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Review: Aiding and Abetting, by Muriel Spark

Pages: 166
Original date of publication: 2001
My edition: 2001 (Anchor Books)
Why I decided to read: Muriel Spark Reading Week
How I acquired my copy: The Philadelphia Book Trader, February 2012

Aiding and Abetting is based on a true story, but embellished upon by Muriel Spark. Lord (“Lucky” due to his successes at the gambling tables) Lucan disappeared from England in 1974 after bludgeoning his children’s nanny, intending for it to be his wife. Officially declared dead in 1999, this novel is a “what if?” about what happened. The story revolves around a psychotherapist, Hildegard Wolfe, who has a sinister past. One day two patients walk into her office declaring that he is the real Lord Lucan. Which one is which?

As with many of Muriel Spark novels, nothing is what it seems on the surface. It seems at first to be a case of mistaken or hidden identity, but the story evolves into much more than that. This is a pretty bizarre story, filled with farcical coincidences. All of them were “aiders and abetters” who apparently sought to confuse and befuddle the police. Added on top of this is an author looking to write Lord Lucan’s story and publish an exclusive interview with him. It’s interesting that Spark theorizes details of the case that were later verified or speculated upon—such as Lord Lucan having received plastic surgery after the murders. Everyone keeps seeing Lucan everywhere, “but it may not have been him.”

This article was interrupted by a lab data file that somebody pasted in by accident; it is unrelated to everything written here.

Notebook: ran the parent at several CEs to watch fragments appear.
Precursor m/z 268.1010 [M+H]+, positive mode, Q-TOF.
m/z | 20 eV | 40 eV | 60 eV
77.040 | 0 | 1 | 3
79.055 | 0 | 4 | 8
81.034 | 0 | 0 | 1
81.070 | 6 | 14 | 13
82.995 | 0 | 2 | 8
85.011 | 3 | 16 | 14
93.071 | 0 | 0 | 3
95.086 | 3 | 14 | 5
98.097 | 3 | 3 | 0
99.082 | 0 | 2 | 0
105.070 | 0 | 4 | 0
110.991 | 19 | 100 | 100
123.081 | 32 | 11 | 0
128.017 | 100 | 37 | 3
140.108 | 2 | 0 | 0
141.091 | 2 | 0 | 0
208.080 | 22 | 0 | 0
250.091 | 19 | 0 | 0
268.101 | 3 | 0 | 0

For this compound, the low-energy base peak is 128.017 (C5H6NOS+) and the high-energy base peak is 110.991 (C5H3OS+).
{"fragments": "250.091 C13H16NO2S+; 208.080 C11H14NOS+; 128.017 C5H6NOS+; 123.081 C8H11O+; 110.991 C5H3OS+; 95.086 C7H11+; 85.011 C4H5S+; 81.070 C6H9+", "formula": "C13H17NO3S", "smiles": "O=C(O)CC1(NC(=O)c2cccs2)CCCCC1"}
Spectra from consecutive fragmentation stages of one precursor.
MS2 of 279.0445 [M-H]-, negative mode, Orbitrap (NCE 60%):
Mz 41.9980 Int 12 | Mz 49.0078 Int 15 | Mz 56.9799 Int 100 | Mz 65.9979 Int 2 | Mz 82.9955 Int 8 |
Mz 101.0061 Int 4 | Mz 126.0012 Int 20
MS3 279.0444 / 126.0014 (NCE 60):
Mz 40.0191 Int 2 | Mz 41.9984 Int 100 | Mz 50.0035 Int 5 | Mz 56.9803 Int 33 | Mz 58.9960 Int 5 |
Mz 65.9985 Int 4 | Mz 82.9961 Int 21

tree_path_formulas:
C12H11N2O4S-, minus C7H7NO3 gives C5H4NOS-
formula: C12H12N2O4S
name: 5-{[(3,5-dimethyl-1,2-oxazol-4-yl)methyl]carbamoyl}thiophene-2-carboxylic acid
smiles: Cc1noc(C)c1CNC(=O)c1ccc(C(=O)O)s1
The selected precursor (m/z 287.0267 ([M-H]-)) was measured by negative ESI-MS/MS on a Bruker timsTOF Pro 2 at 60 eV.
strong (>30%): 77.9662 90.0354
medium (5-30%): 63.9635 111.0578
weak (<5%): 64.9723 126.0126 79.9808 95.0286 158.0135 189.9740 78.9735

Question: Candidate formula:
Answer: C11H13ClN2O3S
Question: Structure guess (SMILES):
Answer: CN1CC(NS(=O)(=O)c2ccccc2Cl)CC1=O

It’s an interesting case, and it’s fun to wonder about what really did happen to the missing Earl. Spark’s tale is purely fantasy, of course, though she sticks with many of the details of the case. In fact, she probably got the idea for the two Lord Lucans from the account of a close friend of Lucans, who saw him in Africa in the 1980s. According to the friend, he saw Lucan standing on a bridge and was later joined by a friend who claimed that he too was Lord Lucan. There are been over 70 “sightings” of him all over the world; in February 2012, new evidence came to light to support the claim that he was in Africa. The question remains, though: is Lucan really dead? By now I think so.



StuckInABook said…
When I first heard that Spark had written about Lord Lucan, I thought it a very strange idea - but from the way you describe it, I can definitely see how Spark's style and approach could work with this story. And it's one of the ones I have waiting to be read!
skiourophile said…
I'm so pleased to read this review - it sounds like a really interesting take on the case. It's always puzzled me why the case fascinates so much: presumably because it's about the aristocracy, even though the crime was so sordidly ordinary! I seem to recall that the authorities thought that he'd done a bunk to Australia at one point.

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